I began the blog Anne C Woodlen: Notes in Passing in August 2010. It has been read 31,789 times, with 215 being the most in one day. Behind the Locked Doors of Inpatient Psychiatry was begun in November 2010. It has been read 28,371 times, with 444 being the most in one day. Sixty thousand times, people have checked in to read what I write. I take that as a responsibility, like having a university classroom in which one hundred fifty people are going to show up every day, expecting me to teach them something they don’t already know.
It is worth noting that my readership includes a lot of people who are above average. They are doctors, lawyers, communicators and a great many government bureaucrats. They are, most particularly, people who have the power to make decisions about how taxpayers’ hard-earned money is spent. By watching the statistics, I’ve learned a few things about my readers. One is that Notes in Passing is read during the day by people at work. Behind the Locked Doors is mostly read at night by people who work all day then come home to educate themselves about emotional distress, psychiatric treatment, and what works.
Notes is mostly about power, poverty and governance. I didn’t intend it to be. I set out to tell stories about what I passed in life and what I thought about it all now that I was passing out of life. Instead, I found that I still had a few good fights left in me. What Notes turned out to be was a lesson in applied citizenship.
Behind the Locked Doors is about mental illness, patients, psychiatrists and drugs, which is what most of my life has been about. It tells of my beginnings in which my parents taught me to be depressed, continued through decades of drugging and the damage caused thereby, and ended with the lessons learned once my head cleared of the drugs. Depression is caused by bad relationships between human beings; it is not a brain disease in the patient. Drugs make your life worse, not better.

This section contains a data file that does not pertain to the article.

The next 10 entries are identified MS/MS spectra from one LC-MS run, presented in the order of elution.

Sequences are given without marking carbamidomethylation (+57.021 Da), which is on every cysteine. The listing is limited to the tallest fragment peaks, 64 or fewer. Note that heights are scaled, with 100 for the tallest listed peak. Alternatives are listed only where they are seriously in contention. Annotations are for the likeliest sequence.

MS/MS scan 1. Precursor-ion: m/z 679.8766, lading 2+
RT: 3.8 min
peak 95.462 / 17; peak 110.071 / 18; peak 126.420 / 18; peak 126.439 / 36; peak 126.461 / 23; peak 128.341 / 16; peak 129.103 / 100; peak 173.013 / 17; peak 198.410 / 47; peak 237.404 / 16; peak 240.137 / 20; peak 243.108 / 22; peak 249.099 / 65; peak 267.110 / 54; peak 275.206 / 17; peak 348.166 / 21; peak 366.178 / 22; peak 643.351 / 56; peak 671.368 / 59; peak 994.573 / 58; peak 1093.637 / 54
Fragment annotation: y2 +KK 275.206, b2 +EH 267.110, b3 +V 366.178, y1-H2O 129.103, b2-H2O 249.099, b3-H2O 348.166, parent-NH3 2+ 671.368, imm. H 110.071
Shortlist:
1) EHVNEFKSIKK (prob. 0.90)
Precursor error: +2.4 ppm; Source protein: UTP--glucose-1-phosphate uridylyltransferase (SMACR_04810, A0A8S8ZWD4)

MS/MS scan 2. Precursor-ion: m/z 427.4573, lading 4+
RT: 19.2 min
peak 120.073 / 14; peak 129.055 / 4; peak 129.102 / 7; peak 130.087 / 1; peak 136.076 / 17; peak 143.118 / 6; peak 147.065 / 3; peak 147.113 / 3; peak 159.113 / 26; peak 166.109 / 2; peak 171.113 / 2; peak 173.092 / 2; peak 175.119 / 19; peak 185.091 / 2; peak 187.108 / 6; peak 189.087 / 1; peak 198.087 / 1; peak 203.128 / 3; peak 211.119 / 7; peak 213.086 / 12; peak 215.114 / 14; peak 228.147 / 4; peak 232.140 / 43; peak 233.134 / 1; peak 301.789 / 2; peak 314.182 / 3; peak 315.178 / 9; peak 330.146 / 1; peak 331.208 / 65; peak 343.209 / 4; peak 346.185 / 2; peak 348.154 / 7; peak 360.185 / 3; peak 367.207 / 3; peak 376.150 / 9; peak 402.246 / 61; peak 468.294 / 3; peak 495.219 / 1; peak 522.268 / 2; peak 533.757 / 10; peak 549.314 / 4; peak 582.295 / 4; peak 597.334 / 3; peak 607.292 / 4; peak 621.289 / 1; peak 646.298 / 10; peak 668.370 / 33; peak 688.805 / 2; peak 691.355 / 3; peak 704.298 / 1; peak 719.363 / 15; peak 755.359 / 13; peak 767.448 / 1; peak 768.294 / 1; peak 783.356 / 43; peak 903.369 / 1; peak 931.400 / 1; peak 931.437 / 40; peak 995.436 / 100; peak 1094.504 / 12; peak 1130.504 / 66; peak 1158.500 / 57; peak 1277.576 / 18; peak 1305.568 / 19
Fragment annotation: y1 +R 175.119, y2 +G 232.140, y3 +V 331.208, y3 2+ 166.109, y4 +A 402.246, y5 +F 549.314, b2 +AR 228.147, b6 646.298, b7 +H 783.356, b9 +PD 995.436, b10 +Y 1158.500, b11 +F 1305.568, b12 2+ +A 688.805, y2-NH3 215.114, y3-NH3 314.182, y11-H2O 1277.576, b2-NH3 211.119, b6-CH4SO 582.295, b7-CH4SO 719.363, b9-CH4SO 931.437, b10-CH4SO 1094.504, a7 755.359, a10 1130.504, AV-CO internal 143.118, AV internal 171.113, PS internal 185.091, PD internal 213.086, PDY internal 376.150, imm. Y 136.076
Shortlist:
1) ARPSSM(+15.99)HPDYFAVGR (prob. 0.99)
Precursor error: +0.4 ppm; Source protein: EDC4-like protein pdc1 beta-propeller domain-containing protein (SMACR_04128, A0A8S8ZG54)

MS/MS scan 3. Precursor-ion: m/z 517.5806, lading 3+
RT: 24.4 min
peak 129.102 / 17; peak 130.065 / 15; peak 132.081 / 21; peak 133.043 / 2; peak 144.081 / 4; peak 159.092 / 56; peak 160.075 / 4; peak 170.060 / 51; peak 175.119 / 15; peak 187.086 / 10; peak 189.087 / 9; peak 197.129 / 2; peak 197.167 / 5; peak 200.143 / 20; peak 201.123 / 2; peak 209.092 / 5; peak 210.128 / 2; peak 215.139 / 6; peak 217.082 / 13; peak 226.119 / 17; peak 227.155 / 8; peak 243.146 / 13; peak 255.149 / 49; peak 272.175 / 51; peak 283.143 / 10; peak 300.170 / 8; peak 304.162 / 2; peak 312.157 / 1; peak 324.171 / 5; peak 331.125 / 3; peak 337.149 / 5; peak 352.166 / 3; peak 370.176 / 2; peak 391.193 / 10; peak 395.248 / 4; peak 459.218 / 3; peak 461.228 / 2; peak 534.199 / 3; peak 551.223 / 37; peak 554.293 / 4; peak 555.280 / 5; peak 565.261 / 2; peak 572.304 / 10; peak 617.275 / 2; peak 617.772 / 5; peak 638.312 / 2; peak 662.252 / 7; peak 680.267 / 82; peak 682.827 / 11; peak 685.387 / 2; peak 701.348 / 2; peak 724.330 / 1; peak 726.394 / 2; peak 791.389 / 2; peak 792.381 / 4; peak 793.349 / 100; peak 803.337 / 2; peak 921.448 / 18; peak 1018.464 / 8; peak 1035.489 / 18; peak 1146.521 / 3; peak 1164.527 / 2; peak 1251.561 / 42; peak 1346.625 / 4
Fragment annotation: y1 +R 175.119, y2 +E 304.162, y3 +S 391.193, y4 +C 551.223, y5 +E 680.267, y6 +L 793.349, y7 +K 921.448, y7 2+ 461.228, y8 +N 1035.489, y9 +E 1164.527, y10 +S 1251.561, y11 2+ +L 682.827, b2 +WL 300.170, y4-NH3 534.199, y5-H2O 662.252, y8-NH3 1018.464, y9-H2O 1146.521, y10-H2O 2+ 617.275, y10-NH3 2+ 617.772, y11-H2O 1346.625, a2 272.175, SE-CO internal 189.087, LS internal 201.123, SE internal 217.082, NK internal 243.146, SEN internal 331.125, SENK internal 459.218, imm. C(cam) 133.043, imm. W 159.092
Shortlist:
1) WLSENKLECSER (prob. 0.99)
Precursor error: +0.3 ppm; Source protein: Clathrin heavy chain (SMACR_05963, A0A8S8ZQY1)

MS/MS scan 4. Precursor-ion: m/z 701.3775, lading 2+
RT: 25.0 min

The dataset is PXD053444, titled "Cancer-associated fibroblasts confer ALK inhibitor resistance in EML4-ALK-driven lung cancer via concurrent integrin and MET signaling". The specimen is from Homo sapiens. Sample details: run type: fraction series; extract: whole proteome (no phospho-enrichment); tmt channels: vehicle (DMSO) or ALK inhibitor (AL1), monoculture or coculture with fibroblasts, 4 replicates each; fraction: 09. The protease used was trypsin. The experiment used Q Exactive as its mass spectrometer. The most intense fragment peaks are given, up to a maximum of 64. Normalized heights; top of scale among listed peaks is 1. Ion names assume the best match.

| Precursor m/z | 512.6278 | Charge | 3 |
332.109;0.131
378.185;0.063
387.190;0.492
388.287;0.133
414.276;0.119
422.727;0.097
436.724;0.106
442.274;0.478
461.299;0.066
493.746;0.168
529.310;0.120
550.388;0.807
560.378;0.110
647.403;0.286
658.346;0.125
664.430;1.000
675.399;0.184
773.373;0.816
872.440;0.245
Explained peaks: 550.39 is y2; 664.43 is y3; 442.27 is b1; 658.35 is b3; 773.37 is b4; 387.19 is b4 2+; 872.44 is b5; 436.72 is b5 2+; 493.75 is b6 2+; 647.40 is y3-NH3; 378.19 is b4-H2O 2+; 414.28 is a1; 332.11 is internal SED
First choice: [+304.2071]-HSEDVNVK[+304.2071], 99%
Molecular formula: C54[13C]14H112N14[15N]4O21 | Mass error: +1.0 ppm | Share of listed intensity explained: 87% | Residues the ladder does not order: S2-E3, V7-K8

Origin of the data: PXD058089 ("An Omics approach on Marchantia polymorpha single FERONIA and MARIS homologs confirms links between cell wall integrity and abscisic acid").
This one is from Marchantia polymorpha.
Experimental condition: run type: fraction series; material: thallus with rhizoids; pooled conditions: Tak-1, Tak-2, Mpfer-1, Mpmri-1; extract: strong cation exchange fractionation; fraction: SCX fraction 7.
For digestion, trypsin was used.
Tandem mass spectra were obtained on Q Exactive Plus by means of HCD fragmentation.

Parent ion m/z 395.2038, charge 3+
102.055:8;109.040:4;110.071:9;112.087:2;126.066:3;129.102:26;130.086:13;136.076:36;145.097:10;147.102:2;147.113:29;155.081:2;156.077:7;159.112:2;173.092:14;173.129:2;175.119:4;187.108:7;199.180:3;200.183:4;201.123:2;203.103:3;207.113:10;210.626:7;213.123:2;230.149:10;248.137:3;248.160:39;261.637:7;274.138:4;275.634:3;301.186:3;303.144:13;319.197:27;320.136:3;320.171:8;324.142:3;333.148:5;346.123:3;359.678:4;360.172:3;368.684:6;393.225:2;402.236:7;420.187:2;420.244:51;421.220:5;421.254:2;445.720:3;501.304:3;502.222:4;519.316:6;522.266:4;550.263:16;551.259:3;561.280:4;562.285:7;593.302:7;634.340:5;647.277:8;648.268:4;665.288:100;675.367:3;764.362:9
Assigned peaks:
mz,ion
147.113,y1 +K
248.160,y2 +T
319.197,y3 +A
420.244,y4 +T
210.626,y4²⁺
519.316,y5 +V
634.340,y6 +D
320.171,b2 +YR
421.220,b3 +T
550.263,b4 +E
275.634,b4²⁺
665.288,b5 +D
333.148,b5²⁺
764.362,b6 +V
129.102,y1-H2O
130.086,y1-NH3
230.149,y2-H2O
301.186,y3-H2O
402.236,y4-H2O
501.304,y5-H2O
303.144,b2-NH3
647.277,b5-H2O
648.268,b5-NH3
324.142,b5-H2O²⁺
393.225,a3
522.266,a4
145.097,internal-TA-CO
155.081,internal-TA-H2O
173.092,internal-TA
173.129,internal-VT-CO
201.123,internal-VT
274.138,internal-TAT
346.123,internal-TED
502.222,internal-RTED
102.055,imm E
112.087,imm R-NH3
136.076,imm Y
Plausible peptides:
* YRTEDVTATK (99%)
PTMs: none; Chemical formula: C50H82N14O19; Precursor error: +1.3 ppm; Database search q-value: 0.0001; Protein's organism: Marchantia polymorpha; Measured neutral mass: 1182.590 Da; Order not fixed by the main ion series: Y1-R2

Society has rejected me because I lack academic credentials; I lack academic credentials because I have a learning disability called executive dysfunction. I cannot sort and organize things, however, if you give me a blank sheet of paper (or screen) I can tell you what I have learned from my own experience of being very smart and living a long time. Employers no longer judge applicants by their skills and presentation. Instead, employers have decided to let academia do the sorting, which is foolish. The talents and disciplines involved in getting an academic degree correlate poorly to those needed for success on the job.
One of the reasons I write is because I can do it from my “hospital” (i.e., electric) bed. A couple years ago I still could go out and work three hours a day, three days a week. I no longer can, but I can sit here in bed and think and write. (Stephen Hawking is my role model.) My brain and my mouth haven’t quit, which is really dangerous. Several years ago I got taken out of my wheelchair, handcuffed and put in the back of a police car. Handcuffed—WTF? Duct tape over my mouth—that I would have understood.